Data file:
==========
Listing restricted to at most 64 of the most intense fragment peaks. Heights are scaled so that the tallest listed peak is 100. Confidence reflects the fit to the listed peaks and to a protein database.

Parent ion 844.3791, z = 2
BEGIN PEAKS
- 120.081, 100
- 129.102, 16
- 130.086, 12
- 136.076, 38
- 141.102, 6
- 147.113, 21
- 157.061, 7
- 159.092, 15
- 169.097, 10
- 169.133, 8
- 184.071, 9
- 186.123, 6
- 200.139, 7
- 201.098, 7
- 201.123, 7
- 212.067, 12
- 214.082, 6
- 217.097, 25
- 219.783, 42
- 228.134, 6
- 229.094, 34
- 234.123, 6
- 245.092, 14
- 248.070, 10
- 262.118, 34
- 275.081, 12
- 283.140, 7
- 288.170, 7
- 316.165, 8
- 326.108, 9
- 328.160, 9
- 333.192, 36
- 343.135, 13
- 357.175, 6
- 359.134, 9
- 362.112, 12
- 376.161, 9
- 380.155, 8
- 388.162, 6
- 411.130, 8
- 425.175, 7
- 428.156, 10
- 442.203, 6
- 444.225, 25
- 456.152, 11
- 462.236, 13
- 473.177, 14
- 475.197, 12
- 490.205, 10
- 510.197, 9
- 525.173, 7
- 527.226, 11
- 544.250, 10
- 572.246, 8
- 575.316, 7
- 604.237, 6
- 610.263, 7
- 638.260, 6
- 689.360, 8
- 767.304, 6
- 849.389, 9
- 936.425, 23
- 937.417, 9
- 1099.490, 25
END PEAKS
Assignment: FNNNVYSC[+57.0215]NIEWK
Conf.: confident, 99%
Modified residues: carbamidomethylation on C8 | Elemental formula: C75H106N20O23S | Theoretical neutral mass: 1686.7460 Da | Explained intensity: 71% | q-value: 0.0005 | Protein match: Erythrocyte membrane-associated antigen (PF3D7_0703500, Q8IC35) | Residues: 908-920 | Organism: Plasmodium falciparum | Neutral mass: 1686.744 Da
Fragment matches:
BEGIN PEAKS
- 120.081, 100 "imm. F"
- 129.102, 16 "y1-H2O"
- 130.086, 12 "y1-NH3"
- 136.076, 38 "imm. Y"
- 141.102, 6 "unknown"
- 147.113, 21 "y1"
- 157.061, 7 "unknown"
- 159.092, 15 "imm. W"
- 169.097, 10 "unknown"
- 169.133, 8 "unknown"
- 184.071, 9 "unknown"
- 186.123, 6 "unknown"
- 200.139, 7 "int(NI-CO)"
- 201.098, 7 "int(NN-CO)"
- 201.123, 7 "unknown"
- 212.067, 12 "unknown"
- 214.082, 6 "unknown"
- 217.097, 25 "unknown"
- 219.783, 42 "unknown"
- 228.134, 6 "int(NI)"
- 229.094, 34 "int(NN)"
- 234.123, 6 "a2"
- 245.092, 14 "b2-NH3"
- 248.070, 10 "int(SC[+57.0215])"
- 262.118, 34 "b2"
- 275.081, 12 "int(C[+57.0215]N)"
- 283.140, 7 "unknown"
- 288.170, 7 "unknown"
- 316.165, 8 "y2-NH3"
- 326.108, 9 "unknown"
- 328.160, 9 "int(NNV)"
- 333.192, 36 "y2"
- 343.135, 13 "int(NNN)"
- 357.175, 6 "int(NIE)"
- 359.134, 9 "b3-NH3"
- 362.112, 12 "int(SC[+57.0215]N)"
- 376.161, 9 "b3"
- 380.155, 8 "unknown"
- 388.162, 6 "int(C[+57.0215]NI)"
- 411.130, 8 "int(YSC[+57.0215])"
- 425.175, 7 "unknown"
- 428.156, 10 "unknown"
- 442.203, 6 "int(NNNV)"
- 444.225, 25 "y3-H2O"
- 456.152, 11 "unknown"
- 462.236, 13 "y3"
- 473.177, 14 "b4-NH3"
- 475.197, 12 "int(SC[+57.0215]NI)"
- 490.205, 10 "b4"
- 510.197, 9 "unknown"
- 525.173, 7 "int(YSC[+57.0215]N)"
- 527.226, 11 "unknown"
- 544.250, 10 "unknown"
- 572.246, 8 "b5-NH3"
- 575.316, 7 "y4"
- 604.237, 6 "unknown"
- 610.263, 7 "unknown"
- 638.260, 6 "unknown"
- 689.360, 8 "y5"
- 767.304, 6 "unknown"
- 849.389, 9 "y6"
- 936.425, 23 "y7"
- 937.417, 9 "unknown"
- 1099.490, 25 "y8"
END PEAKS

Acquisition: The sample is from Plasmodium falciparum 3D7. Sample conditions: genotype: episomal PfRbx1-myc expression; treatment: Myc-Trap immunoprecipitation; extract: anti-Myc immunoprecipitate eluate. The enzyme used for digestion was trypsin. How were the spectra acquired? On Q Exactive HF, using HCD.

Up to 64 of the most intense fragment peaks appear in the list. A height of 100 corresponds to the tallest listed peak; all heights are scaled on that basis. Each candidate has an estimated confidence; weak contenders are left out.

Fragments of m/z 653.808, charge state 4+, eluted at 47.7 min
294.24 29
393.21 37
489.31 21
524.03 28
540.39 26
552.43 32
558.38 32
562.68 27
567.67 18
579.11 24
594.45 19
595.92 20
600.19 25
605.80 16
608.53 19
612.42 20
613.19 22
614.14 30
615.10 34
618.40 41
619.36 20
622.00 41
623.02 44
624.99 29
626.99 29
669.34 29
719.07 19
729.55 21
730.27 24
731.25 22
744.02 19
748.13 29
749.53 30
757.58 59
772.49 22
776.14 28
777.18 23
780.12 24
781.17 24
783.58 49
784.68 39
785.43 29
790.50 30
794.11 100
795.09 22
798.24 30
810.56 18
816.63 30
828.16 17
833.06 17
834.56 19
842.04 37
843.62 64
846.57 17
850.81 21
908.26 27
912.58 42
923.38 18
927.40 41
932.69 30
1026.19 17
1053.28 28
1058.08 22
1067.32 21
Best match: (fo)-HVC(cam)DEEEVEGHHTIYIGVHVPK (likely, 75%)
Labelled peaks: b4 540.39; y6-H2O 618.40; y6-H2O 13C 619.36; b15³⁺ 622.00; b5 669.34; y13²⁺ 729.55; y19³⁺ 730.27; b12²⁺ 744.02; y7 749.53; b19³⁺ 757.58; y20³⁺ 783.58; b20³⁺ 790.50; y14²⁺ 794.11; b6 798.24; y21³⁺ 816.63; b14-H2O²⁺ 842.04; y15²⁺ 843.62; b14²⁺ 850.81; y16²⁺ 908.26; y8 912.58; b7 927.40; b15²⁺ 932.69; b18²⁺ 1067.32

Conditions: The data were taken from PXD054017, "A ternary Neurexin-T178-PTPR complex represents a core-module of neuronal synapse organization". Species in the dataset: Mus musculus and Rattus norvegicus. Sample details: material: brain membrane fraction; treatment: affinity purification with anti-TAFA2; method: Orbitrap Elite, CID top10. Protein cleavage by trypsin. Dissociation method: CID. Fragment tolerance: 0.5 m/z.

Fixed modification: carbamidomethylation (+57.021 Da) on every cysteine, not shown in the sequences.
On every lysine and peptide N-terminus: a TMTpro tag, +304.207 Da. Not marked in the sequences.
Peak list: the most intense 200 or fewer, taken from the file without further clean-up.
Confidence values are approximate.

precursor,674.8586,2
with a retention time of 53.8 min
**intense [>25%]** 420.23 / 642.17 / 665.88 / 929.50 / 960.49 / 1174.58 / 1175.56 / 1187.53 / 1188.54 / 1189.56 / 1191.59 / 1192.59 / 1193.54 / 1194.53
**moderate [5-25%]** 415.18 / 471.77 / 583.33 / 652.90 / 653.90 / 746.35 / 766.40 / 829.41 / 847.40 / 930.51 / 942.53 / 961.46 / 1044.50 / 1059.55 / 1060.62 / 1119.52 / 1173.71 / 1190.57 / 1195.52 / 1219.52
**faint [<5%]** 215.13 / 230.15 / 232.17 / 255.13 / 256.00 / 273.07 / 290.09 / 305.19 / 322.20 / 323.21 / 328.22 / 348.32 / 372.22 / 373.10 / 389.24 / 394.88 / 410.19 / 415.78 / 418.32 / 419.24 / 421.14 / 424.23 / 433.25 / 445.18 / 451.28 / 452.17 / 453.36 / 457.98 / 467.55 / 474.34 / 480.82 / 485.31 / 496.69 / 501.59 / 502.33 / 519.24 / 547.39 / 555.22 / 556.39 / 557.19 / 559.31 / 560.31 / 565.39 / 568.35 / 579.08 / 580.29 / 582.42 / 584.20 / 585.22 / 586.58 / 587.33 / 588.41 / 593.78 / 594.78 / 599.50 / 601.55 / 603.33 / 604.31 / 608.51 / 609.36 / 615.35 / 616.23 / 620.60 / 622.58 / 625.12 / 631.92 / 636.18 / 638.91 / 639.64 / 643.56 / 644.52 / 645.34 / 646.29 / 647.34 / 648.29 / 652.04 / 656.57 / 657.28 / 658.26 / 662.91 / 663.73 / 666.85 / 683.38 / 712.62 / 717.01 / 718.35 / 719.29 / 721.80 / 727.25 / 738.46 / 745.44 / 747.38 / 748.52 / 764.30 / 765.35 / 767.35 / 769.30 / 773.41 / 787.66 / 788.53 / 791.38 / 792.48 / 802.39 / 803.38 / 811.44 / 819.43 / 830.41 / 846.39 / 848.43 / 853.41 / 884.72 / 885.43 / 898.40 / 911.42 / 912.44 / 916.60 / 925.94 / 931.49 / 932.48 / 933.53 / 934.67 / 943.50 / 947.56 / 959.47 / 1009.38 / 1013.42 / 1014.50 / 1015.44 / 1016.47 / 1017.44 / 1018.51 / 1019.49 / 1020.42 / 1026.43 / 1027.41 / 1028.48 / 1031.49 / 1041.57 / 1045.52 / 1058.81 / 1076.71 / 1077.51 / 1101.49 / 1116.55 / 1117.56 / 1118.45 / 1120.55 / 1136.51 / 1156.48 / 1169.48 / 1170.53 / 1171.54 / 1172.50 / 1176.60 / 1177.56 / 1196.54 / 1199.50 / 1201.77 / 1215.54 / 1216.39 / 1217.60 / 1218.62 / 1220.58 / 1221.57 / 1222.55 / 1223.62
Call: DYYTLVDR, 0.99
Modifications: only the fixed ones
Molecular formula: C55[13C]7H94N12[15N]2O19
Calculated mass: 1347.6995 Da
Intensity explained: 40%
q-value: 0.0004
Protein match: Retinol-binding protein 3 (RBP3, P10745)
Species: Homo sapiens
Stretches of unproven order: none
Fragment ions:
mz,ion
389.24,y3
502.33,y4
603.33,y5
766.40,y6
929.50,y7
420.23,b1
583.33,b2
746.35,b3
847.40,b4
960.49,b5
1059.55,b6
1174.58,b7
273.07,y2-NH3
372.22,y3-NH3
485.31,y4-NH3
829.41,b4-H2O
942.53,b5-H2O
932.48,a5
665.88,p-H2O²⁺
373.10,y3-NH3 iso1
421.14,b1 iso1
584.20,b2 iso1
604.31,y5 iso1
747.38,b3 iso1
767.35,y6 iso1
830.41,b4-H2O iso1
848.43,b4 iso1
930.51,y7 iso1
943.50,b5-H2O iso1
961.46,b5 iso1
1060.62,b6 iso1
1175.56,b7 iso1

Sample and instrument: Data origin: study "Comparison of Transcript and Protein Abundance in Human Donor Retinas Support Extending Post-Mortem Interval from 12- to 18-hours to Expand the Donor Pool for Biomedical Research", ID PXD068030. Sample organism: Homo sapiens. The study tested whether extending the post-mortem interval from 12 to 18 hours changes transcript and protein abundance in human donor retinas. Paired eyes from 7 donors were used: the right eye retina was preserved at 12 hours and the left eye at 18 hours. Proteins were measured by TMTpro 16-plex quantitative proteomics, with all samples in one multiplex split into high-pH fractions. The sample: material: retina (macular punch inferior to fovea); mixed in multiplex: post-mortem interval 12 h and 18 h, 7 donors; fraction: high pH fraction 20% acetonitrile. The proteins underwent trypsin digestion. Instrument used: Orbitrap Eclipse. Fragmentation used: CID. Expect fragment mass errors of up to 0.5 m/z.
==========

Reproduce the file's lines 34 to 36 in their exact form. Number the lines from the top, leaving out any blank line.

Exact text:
- 328.160, 9
- 333.192, 36
- 343.135, 13